What in your practice inspires you to teach? My yoga practice is really the process of pulling myself together. It’s a daily check-in to help me remember that I’m already complete. We don’t have go anywhere in order to become whole or fulfilled, we just have to learn how to see through the smog of the belief patterns we’ve developed. How could you not want other people to know and experience wholeness?
Tell us a little about your yoga journey and how this influences what you bring across in your teaching. Growing up, I spent a lot of time disconnected from my feelings and ignoring my intuition because it all seemed messy. Then, I studied classical music in college and had an incredible voice teacher who knew I needed to be energetically cracked open. She was really my first guru. Later, I stumbled upon a tantric yoga school: ISHTA Yoga, founded by Alan Finger. Tantra teaches us that we’re inherently connected to everyone and everything because we are everything. Alan uses a great metaphor: Imagine an infinite ocean, and imagine taking a drop of water out of that ocean. That drop has a name, a shape, and characteristics that identify it, but the moment that drop merges back into the ocean, it’s all ocean again. We’re the same way. We’ve got names and faces and feelings today, but none of it is permanent. The permanent part of us is beyond containment and description.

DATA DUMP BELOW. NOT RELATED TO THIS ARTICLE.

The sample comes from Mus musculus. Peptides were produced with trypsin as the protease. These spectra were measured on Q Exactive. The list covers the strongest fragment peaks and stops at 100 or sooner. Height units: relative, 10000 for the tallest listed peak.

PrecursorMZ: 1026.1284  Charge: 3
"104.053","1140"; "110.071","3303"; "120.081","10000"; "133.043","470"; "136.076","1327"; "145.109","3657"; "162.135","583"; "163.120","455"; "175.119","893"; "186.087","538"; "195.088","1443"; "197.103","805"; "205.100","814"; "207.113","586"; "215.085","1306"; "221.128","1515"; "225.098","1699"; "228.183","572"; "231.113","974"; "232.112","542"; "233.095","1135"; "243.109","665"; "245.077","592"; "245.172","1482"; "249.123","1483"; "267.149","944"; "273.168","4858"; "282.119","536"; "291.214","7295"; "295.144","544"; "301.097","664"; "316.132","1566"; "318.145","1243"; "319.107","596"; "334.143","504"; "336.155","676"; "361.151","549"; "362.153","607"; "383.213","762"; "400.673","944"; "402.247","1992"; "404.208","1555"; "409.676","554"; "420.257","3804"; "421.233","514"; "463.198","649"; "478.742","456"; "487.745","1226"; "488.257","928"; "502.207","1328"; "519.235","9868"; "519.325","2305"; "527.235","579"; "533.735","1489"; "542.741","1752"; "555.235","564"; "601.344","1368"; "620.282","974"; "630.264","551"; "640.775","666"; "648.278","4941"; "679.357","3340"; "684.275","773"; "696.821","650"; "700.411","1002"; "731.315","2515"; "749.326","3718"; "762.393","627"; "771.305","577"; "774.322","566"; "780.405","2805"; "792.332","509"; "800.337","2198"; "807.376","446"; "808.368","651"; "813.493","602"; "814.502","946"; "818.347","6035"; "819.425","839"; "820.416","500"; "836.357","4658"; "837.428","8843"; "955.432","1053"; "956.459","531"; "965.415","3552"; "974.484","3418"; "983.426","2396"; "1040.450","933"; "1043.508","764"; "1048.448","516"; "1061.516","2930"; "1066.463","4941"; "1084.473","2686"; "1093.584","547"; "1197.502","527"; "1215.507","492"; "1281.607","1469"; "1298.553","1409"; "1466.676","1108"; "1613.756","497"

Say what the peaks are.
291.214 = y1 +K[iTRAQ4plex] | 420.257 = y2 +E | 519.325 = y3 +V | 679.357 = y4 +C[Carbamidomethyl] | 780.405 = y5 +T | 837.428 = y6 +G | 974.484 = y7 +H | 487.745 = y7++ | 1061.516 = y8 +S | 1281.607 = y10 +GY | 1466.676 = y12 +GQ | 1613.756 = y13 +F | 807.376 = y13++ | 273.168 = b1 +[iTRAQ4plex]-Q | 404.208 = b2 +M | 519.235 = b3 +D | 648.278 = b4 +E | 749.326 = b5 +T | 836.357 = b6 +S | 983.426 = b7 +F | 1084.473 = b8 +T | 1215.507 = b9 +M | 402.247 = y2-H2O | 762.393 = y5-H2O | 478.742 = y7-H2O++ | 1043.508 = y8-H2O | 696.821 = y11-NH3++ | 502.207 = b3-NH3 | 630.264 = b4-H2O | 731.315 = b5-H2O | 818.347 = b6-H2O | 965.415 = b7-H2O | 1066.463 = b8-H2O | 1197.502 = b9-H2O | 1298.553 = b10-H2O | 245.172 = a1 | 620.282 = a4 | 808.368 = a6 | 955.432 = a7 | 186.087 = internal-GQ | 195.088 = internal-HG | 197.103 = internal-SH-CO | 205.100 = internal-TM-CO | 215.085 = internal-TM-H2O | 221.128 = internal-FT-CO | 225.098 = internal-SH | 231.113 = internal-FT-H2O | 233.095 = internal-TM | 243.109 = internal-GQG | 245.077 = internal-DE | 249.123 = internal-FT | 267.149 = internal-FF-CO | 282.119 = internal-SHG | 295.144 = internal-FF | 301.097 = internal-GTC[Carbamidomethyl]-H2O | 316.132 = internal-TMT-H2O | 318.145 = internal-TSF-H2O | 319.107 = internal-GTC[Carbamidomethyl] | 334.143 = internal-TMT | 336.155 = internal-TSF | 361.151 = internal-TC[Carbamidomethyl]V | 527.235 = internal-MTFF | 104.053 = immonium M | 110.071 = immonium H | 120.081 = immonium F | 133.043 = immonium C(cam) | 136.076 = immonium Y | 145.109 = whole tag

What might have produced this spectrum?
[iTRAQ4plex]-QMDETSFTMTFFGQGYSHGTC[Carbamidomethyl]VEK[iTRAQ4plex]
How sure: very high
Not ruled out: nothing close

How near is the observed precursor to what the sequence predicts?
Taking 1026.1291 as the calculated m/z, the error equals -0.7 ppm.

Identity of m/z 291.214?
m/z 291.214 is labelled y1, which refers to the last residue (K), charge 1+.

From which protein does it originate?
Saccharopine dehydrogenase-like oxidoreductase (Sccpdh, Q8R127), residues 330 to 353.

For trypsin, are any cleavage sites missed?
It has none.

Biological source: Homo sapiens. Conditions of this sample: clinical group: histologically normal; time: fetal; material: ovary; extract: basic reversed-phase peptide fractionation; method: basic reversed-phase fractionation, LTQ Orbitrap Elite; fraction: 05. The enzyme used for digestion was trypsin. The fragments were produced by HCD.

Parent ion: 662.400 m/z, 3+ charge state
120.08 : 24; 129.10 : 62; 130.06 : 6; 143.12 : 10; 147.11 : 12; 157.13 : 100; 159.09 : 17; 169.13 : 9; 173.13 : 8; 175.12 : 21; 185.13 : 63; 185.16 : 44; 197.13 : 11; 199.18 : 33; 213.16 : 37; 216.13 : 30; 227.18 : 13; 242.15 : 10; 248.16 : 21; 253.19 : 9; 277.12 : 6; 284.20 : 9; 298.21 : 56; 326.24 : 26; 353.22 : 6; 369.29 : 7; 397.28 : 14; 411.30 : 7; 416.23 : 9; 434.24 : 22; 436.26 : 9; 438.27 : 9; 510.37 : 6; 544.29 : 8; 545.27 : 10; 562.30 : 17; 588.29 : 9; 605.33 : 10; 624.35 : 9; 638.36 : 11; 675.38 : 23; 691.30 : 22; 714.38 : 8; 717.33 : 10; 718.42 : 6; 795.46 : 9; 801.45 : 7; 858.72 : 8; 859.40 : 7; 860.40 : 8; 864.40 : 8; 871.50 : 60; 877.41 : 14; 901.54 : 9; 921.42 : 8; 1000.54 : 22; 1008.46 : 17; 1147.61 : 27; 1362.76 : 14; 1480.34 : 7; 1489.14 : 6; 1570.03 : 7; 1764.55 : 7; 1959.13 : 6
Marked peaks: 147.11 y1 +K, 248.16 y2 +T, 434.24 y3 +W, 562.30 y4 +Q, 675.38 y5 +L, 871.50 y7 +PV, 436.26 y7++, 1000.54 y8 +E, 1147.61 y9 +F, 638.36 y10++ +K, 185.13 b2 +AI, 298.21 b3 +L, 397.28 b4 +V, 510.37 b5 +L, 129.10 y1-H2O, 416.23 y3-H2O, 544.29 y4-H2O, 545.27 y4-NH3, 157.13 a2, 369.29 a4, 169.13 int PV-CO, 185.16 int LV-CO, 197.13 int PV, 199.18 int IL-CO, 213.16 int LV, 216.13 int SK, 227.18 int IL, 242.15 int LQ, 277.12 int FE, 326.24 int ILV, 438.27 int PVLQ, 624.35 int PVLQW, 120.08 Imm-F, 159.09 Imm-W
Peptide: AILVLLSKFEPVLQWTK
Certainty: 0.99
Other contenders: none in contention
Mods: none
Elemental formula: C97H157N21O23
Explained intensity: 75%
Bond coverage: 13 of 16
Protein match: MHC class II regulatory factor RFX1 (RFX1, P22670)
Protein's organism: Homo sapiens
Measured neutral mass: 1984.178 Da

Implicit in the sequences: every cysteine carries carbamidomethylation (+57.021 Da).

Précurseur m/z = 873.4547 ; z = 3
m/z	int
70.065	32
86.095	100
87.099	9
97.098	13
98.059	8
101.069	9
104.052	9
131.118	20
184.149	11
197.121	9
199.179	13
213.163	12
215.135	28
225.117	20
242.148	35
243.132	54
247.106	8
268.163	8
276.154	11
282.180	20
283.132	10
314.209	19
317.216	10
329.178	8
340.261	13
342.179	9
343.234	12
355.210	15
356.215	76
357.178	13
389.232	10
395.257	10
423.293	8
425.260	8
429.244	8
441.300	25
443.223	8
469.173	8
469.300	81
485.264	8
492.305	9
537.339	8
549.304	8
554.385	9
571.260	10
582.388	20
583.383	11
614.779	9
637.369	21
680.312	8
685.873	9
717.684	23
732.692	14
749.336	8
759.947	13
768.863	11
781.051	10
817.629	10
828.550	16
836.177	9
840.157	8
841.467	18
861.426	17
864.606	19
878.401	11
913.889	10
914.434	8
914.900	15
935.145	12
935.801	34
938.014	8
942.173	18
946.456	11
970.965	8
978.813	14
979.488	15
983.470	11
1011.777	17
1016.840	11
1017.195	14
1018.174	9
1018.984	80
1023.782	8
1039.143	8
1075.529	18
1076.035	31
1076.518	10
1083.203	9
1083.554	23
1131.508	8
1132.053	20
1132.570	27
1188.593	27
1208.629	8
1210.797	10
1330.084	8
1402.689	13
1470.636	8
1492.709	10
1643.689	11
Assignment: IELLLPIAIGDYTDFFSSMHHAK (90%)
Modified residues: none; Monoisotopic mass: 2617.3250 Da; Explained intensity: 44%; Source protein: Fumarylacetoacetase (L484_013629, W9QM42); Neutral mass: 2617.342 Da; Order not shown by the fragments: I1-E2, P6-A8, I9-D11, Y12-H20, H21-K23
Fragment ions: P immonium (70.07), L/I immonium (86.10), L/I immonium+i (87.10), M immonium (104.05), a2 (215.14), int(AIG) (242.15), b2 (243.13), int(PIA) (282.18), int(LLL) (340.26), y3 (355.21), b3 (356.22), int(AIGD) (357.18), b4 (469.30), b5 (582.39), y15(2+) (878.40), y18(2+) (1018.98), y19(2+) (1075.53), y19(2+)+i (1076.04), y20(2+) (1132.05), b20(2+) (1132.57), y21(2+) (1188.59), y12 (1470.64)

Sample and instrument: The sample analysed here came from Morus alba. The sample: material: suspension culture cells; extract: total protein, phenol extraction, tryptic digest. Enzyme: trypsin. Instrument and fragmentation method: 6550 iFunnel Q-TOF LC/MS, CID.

What is your favorite activity outside of yoga, and how does yoga help this activity? I’m gardening a lot at the moment. I’ve got a little backyard vegetable patch, and the radishes have just sprouted. To me, each seed is a microcosm of the whole universe — a miniature Big Bang waiting to happen — pure, amazing potential. Plus, we get food as a result of all that magic!
How would you describe your teaching? We each have our own unique constitutions, skeletons, belief structures, medical histories...everything! With all of these differences, it makes sense that a singular prescription for a yoga practice doesn’t exist. So, I’m big on helping people tune into themselves, because it’s that self-investigation that leads to balance. I teach vinyasa, gentle, restorative and meditation classes at Kaia, and the common denominator throughout is learning to let the breath guide the practice. Our breath is an innately intelligent bridge that connects the physical to the energetic.
What makes teaching at Kaia Yoga a unique experience? When I moved to CT from NYC a few years ago, I was so thankful to be lead to Kaia. The dedication, curiosity and “showing up” from my students always makes me smile and realize that I’m in the right place.